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Bush Asks for 'Fast Track' Trade Authority - 2001-08-01

With America's economy continuing to slow, President Bush wants Congress to give him broad powers to negotiate trade deals with other countries. He is facing opposition from lawmakers who fear the power would help big business at the expense of protecting environmental and labor standards abroad.

The president's first months in office have seen America's weakest economic growth in eight years. Manufacturing declined for the 12th consecutive month in July over industrial concerns about higher energy prices and a reluctance to make new investments. Consumer confidence is down.

With total goods and services expanding by less than 1 percent, President Bush says the economy needs a push. Part of that is $40 billion worth of tax refunds that he says will help fuel an economic revival.

"Economic growth has been slow," says Mr. Bush. "It has not been up to standard. The economy is puttering along. It is not nearly as strong as it should be. And what the tax cut does by sending money back to the American working people it provides an incredibly important boost to economic vitality and economic growth."

President Bush says tax cuts alone are not enough to revive the economy. He wants what is called fast-track trade promotion authority to negotiate foreign trade deals then send them to Congress for a simple "yes" or "no" vote without amendment.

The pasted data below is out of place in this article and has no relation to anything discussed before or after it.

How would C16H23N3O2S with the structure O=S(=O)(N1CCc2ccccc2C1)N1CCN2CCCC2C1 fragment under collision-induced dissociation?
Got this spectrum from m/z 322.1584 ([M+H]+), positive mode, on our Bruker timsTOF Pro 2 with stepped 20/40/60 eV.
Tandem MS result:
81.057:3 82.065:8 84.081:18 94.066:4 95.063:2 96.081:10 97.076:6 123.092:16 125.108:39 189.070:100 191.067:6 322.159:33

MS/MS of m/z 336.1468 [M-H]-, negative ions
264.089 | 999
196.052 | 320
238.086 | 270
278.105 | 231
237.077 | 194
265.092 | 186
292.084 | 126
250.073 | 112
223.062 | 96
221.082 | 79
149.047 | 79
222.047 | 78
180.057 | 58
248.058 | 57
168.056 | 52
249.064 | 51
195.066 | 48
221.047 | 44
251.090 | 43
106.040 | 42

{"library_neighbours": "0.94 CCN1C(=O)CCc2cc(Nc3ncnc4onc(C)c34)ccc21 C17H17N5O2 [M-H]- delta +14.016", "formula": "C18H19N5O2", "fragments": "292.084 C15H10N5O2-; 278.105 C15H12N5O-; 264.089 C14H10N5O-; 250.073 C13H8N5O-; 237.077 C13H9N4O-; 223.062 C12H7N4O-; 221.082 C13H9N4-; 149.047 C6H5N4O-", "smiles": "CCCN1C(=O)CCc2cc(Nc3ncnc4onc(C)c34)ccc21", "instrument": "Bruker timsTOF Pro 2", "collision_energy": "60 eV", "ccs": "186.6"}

U.S. presidents first had that authority in 1974, but when it expired in 1994, former President Clinton failed twice to get a Republican-controlled Congress to renew it. Now President Bush wants legislators to restore that power before the next World Trade Organization Summit in November.

"I am one of the few presidents never to have had that authority," said Mr. Bush. "I am asking Congress to give it to me for the good of the American people, for the good of the agricultural sector, so that I can use my efforts to knock down the trade barriers, the protectionist tendencies around the world that prevent our products from getting into markets."

Opponents fear the president would use sweeping trade authority to benefit business allies at the expense of environmental and workplace protections. U.S. labor unions are running television ads urging lawmakers to oppose the bill.

Congressional Democrats want the fast track authority to include requirements disqualifying countries that lower labor or environmental standards to make their products cheaper. The Bush administration says it is important to protect overseas workers and the environment, but not as part of the trade bill.

The president says engaging foreign governments in business deals can help foster political freedoms. Nowhere is that more important for his administration than China. "I believe a country that trades with the rest of the world is a country more likely to embrace freedom," added Mr. Bush. "I also know that by opening up Chinese markets to American foodstuffs it will be beneficial to American farmers."

President Bush says boosting agricultural exports is at the heart of his push for fast track trade authority. In the last three years, American farmers have received more than $25 billion in assistance. This year, the Agriculture Department predicts another fall in net farm income, nearly $3 billion below last year's levels.